The NCAA men's Final Four is scheduled for Houston in 2023 and San Antonio in 2025. It's not only a big moneymaker for the NCAA, it's a boost to revenues for both the greater metropolitan areas of those cities and the state of Texas. Meanwhile, state lawmakers in Texas have introduced a bill that would prevent transgender athletes from competing in female sports.
The NCAA has stated that it might possibly pull its championships from sites in states that ban transgender athletes. Thirty of the country's 50 states have filed legislation according to the American Civil Liberties Union (ACLU).
In Texas, lawmakers filed a bill this year that would prohibit transgender women from playing single-sex sports in public schools, colleges and universities. If the law passes, the NCAA could potentially pull all future championships from the Lone Star State, which could include anything from swimming to soccer, track and field, lower-level football championships, basketball and a wide array of sports. The NCAA could even go as far as pulling regional and subregional tournaments as well.
The NCAA Board of Governors on Monday issued a statement saying it "firmly and unequivocally supports the opportunity for transgender student-athletes to compete in college sports. This commitment is grounded in our values of inclusion and fair competition."
"The NCAA has a long-standing policy that provides a more inclusive path for transgender participation in college sports," the statement read. "Our approach — which requires testosterone suppression treatment for transgender women to compete in women's sports—embraces the evolving science on this issue and is anchored in participation policies of both the International Olympic Committee and the U.S. Olympic and Paralympic Committee."
The statement went on to say all student-athletes should be treated with dignity and respect, and that determining NCAA championships locations could hinge on "safe" environments.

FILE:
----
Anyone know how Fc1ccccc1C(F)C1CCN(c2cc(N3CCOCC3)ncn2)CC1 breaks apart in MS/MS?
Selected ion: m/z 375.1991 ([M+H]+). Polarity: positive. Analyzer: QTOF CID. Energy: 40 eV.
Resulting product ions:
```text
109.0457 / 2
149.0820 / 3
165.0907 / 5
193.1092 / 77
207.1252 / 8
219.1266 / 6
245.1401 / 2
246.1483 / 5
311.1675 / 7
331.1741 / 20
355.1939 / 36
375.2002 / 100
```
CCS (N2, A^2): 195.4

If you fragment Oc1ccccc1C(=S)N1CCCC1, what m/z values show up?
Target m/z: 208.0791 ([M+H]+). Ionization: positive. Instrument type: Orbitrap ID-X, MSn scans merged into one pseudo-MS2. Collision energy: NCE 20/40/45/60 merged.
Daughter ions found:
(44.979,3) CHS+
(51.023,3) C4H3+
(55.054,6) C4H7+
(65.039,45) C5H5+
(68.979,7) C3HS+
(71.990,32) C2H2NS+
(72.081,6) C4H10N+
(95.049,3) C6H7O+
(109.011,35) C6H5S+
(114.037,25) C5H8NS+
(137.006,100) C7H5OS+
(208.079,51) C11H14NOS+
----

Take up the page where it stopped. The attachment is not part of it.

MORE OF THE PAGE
"When determining where championships are held, NCAA policy directs that only locations where hosts can commit to providing an environment that is safe, healthy and free of discrimination should be selected," the NCAA stated. "We will continue to closely monitor these situations to determine whether NCAA championships can be conducted in ways that are welcoming and respectful of all participants."
Idaho was the first state to pass a law barring transgender women from playing sports against other women. Lawmakers and governors in Mississippi, Arkansas and Tennessee have followed them. A couple dozen of other states have filed similar bills. North Carolina's HB358, otherwise known as the "Save Women's Sports Act," would prevent transgender women from playing on women's sports teams at public schools or universities as well.
"I do not want to wait until biological females are pushed out of female sports, and all of their records are broken, scholarships lost and benefits of excelling are diminishing before this is addressed," North Carolina Republican Rep. Mark Brody said last month.
Florida Republican State Rep. Kaylee Tuck filed HB 1475 in the Sunshine State that would require any dispute of an athlete's biological sex to be determined by having a health official examine "the student's reproductive anatomy."
In Tampa alone, there are five major events that could potentially be impacted, which are: 2022 SEC Men's basketball Tournament, 2023 Men's Ice Hockey Frozen Four, 2023 Women's Division I Volleyball National Championships, 2025 Women's Final Four and 2026 Men's Basketball First and Second Rounds.
The NCAA's announcement comes on the heels of more than 500 college athletes writing a letter to demand the governing body to stop holding championships in states that ban transgender women from competing, or states that are even considering such a ban.
Florida Republican Chris Latvala last week at a House committee meeting cited the NCAA's differential treatment of its men's and women's athletes that was brought to light during their respective March Madness tournaments.
"Until the NCAA treats men and women equally, they can frankly shut up about what we do here," Latvala said.